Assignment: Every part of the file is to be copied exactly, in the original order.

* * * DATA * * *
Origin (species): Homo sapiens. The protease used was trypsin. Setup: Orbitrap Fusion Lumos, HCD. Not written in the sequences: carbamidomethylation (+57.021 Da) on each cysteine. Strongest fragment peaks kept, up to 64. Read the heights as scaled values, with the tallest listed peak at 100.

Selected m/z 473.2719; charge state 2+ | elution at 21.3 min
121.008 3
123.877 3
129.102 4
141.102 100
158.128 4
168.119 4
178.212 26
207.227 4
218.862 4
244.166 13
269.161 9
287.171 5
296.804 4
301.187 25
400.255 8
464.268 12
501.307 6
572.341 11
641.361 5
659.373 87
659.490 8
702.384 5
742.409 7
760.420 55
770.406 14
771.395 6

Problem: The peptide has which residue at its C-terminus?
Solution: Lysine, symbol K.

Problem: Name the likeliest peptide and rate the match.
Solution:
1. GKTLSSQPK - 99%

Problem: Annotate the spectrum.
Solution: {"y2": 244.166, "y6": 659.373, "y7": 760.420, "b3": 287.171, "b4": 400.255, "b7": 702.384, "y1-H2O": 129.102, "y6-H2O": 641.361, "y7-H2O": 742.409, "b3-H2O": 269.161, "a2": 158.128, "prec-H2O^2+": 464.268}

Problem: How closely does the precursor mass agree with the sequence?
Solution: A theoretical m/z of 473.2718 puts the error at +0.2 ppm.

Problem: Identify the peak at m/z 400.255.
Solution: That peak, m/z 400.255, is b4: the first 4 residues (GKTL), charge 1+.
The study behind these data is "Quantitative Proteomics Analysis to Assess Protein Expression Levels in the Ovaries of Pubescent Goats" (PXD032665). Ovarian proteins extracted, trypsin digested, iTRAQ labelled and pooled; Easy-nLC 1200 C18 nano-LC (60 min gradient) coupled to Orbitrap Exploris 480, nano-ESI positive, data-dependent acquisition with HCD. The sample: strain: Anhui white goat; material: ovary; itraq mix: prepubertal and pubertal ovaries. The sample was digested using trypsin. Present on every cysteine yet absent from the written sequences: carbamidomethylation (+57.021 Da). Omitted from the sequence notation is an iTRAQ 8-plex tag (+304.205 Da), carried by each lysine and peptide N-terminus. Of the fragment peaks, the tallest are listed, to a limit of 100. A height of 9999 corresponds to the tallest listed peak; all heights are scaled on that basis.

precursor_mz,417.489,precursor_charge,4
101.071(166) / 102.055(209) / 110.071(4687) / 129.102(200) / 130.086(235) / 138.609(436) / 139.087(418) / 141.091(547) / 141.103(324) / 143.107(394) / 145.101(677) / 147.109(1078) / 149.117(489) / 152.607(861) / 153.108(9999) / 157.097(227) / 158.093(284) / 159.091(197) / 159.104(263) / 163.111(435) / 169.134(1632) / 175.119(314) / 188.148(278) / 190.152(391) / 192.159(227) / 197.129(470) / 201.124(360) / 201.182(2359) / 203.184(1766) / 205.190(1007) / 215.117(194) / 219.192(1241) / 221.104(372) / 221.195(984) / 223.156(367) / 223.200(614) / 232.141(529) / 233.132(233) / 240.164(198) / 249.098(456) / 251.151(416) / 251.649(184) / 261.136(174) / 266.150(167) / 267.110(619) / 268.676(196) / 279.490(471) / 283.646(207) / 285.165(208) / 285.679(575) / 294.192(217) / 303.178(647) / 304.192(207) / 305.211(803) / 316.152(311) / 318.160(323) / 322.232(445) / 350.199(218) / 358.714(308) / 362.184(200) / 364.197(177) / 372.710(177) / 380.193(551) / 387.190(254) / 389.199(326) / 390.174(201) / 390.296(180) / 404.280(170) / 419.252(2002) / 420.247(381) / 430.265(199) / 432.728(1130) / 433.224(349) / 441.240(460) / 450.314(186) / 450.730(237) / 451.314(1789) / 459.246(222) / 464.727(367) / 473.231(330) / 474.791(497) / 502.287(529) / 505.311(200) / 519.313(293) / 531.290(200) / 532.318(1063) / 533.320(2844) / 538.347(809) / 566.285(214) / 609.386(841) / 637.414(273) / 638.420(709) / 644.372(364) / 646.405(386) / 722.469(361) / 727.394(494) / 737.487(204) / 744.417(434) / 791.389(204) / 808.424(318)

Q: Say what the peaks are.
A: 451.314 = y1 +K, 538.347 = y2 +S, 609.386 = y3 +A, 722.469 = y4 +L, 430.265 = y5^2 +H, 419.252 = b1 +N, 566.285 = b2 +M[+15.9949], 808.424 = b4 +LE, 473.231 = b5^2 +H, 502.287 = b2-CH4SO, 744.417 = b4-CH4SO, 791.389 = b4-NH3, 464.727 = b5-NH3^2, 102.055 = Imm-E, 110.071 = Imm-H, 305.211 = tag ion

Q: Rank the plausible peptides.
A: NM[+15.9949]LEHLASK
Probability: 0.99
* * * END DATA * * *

Origin (species): Homo sapiens. The protease used was trypsin. Setup: Orbitrap Fusion Lumos, HCD. Not written in the sequences: carbamidomethylation (+57.021 Da) on each cysteine. Strongest fragment peaks kept, up to 64. Read the heights as scaled values, with the tallest listed peak at 100.

Selected m/z 473.2719; charge state 2+ | elution at 21.3 min
121.008 3
123.877 3
129.102 4
141.102 100
158.128 4
168.119 4
178.212 26
207.227 4
218.862 4
244.166 13
269.161 9
287.171 5
296.804 4
301.187 25
400.255 8
464.268 12
501.307 6
572.341 11
641.361 5
659.373 87
659.490 8
702.384 5
742.409 7
760.420 55
770.406 14
771.395 6

Problem: The peptide has which residue at its C-terminus?
Solution: Lysine, symbol K.

Problem: Name the likeliest peptide and rate the match.
Solution:
1. GKTLSSQPK - 99%

Problem: Annotate the spectrum.
Solution: {"y2": 244.166, "y6": 659.373, "y7": 760.420, "b3": 287.171, "b4": 400.255, "b7": 702.384, "y1-H2O": 129.102, "y6-H2O": 641.361, "y7-H2O": 742.409, "b3-H2O": 269.161, "a2": 158.128, "prec-H2O^2+": 464.268}

Problem: How closely does the precursor mass agree with the sequence?
Solution: A theoretical m/z of 473.2718 puts the error at +0.2 ppm.

Problem: Identify the peak at m/z 400.255.
Solution: That peak, m/z 400.255, is b4: the first 4 residues (GKTL), charge 1+.
The study behind these data is "Quantitative Proteomics Analysis to Assess Protein Expression Levels in the Ovaries of Pubescent Goats" (PXD032665). Ovarian proteins extracted, trypsin digested, iTRAQ labelled and pooled; Easy-nLC 1200 C18 nano-LC (60 min gradient) coupled to Orbitrap Exploris 480, nano-ESI positive, data-dependent acquisition with HCD. The sample: strain: Anhui white goat; material: ovary; itraq mix: prepubertal and pubertal ovaries. The sample was digested using trypsin. Present on every cysteine yet absent from the written sequences: carbamidomethylation (+57.021 Da). Omitted from the sequence notation is an iTRAQ 8-plex tag (+304.205 Da), carried by each lysine and peptide N-terminus. Of the fragment peaks, the tallest are listed, to a limit of 100. A height of 9999 corresponds to the tallest listed peak; all heights are scaled on that basis.

precursor_mz,417.489,precursor_charge,4
101.071(166) / 102.055(209) / 110.071(4687) / 129.102(200) / 130.086(235) / 138.609(436) / 139.087(418) / 141.091(547) / 141.103(324) / 143.107(394) / 145.101(677) / 147.109(1078) / 149.117(489) / 152.607(861) / 153.108(9999) / 157.097(227) / 158.093(284) / 159.091(197) / 159.104(263) / 163.111(435) / 169.134(1632) / 175.119(314) / 188.148(278) / 190.152(391) / 192.159(227) / 197.129(470) / 201.124(360) / 201.182(2359) / 203.184(1766) / 205.190(1007) / 215.117(194) / 219.192(1241) / 221.104(372) / 221.195(984) / 223.156(367) / 223.200(614) / 232.141(529) / 233.132(233) / 240.164(198) / 249.098(456) / 251.151(416) / 251.649(184) / 261.136(174) / 266.150(167) / 267.110(619) / 268.676(196) / 279.490(471) / 283.646(207) / 285.165(208) / 285.679(575) / 294.192(217) / 303.178(647) / 304.192(207) / 305.211(803) / 316.152(311) / 318.160(323) / 322.232(445) / 350.199(218) / 358.714(308) / 362.184(200) / 364.197(177) / 372.710(177) / 380.193(551) / 387.190(254) / 389.199(326) / 390.174(201) / 390.296(180) / 404.280(170) / 419.252(2002) / 420.247(381) / 430.265(199) / 432.728(1130) / 433.224(349) / 441.240(460) / 450.314(186) / 450.730(237) / 451.314(1789) / 459.246(222) / 464.727(367) / 473.231(330) / 474.791(497) / 502.287(529) / 505.311(200) / 519.313(293) / 531.290(200) / 532.318(1063) / 533.320(2844) / 538.347(809) / 566.285(214) / 609.386(841) / 637.414(273) / 638.420(709) / 644.372(364) / 646.405(386) / 722.469(361) / 727.394(494) / 737.487(204) / 744.417(434) / 791.389(204) / 808.424(318)

Q: Say what the peaks are.
A: 451.314 = y1 +K, 538.347 = y2 +S, 609.386 = y3 +A, 722.469 = y4 +L, 430.265 = y5^2 +H, 419.252 = b1 +N, 566.285 = b2 +M[+15.9949], 808.424 = b4 +LE, 473.231 = b5^2 +H, 502.287 = b2-CH4SO, 744.417 = b4-CH4SO, 791.389 = b4-NH3, 464.727 = b5-NH3^2, 102.055 = Imm-E, 110.071 = Imm-H, 305.211 = tag ion

Q: Rank the plausible peptides.
A: NM[+15.9949]LEHLASK
Probability: 0.99